Elements of a profit and loss analysis of a company
The profit and loss statement or income statement is often the first financial statement looked at when analyzing a company. It also contains the numbers most often discussed about a company such as revenue, earnings and earnings per share. Basically, the profit and loss statement shows how much money the company generated (revenue), how much it spent (expenses) and the difference between the two (profit) over a certain time period. The profit and loss statement lets investors know, whether or not the company is making money. Companies need to bring in more money than they spend or they will be out of business before long. Low expenses relative to revenue or high profits relative to revenue indicate a company is doing well. There are three elements the profit and loss analysis of a company will focus on:
A profit loss statement provides important insights into each of these elements.
Profit and loss analysis of a company and what the elements mean
- Revenue (sales) – The most straightforward part of the P&L statement. Often revenue is just a single number that represents all the money a company brought in during a specific time period.
- Expenses – There are many different expenses but the two most common are:
- Cost of goods sold (COGS) – The expense most directly involved in creating revenue. It represents the costs of producing or purchasing the goods or services sold by the company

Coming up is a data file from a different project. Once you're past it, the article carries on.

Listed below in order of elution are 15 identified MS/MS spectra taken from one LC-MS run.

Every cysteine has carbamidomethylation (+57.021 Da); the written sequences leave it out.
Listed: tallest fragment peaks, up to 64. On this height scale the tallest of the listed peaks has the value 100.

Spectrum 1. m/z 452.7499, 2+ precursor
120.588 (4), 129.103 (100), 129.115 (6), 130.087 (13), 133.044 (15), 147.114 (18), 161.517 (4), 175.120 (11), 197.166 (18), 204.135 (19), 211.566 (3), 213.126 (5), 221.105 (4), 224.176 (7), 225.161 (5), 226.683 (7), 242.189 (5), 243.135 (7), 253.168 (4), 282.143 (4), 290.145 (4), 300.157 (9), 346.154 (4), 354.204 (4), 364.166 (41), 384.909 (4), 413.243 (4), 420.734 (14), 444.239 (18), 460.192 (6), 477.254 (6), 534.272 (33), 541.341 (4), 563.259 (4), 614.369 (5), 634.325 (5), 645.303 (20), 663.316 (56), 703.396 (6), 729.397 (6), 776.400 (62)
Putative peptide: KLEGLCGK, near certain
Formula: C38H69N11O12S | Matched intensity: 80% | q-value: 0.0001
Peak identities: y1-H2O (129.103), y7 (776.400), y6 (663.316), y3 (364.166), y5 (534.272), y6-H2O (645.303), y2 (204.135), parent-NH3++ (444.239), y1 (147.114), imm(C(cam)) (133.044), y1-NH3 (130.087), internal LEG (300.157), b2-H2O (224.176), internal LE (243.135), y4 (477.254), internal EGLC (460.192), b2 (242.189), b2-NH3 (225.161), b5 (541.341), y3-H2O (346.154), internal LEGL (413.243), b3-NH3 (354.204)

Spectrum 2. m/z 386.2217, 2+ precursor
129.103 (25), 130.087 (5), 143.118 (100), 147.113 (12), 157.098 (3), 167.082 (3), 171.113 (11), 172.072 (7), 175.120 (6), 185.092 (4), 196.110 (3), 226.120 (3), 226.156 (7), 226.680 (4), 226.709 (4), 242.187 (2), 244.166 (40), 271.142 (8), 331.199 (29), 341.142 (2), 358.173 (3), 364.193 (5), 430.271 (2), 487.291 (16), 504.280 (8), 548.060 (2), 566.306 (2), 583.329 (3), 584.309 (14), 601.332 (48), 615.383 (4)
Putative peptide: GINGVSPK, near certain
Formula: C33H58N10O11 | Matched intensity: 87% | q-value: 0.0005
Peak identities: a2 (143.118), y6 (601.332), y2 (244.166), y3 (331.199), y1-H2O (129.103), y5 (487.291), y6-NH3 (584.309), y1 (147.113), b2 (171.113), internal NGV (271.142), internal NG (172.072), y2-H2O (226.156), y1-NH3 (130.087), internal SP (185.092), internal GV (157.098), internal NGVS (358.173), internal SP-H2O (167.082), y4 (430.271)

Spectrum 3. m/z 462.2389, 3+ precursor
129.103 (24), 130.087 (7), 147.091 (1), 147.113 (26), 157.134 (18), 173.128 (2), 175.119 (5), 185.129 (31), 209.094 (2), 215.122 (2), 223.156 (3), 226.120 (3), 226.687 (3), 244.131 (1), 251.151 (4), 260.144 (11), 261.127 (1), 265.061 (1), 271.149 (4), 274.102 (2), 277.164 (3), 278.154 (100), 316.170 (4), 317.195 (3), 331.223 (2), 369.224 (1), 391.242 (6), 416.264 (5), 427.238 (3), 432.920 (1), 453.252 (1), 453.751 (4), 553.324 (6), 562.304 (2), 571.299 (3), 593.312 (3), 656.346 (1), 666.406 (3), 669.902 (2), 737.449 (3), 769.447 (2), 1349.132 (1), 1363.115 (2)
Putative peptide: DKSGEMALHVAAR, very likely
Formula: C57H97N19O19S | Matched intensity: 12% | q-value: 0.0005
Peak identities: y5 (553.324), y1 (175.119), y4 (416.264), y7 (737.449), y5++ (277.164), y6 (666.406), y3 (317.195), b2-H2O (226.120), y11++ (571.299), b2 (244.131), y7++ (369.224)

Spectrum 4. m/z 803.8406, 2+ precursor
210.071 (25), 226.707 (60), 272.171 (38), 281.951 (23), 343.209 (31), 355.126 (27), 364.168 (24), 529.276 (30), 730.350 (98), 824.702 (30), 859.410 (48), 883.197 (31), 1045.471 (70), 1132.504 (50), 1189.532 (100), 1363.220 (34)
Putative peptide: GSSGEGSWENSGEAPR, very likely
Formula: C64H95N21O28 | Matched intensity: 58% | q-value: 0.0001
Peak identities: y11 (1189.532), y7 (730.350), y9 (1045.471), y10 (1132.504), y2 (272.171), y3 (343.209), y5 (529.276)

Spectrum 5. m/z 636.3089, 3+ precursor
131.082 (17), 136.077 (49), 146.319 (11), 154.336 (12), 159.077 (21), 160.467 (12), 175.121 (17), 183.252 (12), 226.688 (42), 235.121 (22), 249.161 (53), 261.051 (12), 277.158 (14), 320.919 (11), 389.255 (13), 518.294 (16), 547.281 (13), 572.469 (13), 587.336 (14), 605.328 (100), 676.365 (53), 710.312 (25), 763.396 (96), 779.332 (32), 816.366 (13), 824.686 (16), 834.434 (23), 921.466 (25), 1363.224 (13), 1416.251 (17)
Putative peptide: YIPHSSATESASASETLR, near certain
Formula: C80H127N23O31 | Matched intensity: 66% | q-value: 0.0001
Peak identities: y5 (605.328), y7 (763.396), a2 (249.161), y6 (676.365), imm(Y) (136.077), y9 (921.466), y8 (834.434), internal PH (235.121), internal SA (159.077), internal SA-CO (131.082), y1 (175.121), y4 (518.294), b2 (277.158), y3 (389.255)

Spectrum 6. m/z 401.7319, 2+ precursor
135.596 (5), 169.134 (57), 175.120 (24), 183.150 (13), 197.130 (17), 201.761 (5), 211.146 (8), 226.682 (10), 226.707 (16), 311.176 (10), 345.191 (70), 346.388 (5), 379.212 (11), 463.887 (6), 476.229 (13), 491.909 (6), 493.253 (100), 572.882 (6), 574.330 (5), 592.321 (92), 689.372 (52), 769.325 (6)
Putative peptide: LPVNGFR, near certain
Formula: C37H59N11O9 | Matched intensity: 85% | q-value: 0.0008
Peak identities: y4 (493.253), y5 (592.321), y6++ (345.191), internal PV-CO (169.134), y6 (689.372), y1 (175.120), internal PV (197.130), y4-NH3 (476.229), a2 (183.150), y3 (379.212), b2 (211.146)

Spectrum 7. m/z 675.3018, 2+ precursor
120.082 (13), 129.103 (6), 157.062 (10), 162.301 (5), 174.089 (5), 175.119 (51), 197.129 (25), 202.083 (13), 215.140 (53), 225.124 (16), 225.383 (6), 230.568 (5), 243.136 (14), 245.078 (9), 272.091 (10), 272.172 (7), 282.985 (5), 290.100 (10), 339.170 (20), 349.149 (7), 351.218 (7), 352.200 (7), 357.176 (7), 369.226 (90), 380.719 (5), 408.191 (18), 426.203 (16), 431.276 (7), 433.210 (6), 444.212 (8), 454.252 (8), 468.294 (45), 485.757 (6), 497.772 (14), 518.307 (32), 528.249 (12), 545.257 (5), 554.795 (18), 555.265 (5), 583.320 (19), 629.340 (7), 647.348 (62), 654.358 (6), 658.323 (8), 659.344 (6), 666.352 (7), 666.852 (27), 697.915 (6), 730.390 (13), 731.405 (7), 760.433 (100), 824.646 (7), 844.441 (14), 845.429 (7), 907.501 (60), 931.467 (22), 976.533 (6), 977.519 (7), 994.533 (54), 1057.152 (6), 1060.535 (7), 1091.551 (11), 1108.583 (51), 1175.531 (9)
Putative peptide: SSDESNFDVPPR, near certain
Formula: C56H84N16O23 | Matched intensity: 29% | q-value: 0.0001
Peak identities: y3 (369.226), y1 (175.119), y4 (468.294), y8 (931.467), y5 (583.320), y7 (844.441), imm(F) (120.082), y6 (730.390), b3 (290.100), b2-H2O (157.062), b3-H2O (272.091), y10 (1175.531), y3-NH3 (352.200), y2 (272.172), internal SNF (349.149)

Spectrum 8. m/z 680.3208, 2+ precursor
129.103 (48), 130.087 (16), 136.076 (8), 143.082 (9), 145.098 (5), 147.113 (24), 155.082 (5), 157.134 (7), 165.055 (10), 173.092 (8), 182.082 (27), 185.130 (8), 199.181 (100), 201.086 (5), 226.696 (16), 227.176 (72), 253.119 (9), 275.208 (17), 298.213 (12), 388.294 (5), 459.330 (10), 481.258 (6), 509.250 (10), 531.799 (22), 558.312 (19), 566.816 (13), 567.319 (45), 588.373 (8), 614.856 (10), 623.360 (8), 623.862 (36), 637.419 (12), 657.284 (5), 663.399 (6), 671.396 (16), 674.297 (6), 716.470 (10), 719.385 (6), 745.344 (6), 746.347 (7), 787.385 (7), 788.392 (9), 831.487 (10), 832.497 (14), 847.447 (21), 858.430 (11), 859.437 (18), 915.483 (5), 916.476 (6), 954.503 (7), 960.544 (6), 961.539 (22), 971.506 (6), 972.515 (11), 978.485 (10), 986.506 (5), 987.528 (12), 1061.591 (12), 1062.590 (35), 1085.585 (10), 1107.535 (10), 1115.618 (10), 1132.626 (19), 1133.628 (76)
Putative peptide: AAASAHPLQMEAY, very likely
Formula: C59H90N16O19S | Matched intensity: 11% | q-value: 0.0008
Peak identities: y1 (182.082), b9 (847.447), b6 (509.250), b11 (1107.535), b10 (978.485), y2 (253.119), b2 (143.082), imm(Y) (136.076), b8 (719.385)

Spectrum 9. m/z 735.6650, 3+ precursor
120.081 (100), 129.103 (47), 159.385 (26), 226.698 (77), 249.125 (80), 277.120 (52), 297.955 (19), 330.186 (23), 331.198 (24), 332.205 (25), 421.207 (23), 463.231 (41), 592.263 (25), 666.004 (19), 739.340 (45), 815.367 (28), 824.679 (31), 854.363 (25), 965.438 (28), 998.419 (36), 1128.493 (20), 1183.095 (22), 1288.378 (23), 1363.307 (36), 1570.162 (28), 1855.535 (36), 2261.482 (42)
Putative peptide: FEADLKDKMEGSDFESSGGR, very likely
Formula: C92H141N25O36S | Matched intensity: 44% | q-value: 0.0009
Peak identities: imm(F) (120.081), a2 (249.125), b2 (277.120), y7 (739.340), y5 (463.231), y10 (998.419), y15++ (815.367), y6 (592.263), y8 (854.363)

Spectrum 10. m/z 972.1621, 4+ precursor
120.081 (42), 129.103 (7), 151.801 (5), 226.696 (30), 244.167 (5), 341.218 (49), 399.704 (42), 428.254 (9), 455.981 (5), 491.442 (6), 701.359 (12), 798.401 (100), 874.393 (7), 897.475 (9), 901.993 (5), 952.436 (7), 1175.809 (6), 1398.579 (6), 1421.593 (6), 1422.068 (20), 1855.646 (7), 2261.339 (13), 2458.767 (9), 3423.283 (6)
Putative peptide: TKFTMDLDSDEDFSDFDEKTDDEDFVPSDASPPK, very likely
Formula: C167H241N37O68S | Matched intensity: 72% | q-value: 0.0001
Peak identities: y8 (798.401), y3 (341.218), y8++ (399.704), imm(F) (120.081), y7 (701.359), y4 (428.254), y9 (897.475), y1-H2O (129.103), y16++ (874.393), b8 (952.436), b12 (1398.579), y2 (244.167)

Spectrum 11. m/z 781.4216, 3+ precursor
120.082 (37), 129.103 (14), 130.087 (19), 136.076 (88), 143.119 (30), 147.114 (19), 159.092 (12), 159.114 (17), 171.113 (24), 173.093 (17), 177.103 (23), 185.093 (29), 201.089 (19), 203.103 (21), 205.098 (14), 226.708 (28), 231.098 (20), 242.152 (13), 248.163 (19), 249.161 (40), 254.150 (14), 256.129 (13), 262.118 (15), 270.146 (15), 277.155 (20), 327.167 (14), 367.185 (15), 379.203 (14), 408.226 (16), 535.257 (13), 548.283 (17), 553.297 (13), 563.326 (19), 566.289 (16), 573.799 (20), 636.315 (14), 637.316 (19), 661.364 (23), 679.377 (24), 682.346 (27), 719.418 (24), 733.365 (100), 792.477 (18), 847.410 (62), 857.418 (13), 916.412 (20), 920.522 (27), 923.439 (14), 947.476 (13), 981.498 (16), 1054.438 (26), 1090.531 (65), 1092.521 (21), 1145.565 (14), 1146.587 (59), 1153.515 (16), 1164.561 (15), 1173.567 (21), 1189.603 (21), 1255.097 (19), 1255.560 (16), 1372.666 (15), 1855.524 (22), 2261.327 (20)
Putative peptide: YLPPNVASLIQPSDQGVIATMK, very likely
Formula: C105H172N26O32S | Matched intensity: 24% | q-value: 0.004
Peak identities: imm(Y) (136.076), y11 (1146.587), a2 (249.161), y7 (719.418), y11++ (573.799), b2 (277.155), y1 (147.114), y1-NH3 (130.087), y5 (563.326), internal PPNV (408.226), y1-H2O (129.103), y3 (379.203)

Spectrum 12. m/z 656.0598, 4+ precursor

- Selling, general and administrative expenses (SG&A) – Costs involved in operating the business. Includes marketing, salaries, utility bills, technology expenses and other general costs. SG&A also includes depreciation and amortization.
- Profits – There are several profit subcategories used that tell how the company is doing:
- Gross profit – Calculated as revenue minus cost of sales. Companies with high gross margins will have a lot of money left over to spend on other business operations.
- Operating profit – Revenues minus the cost of sales and SG&A. This represents the profit a company made from its actual operations, and omits certain expenses and revenues that may not be related to its central operations.
- Net income – A company’s profit after all expenses have been paid. A company with a high profit margin usually indicates that it has one or more advantages over its competition.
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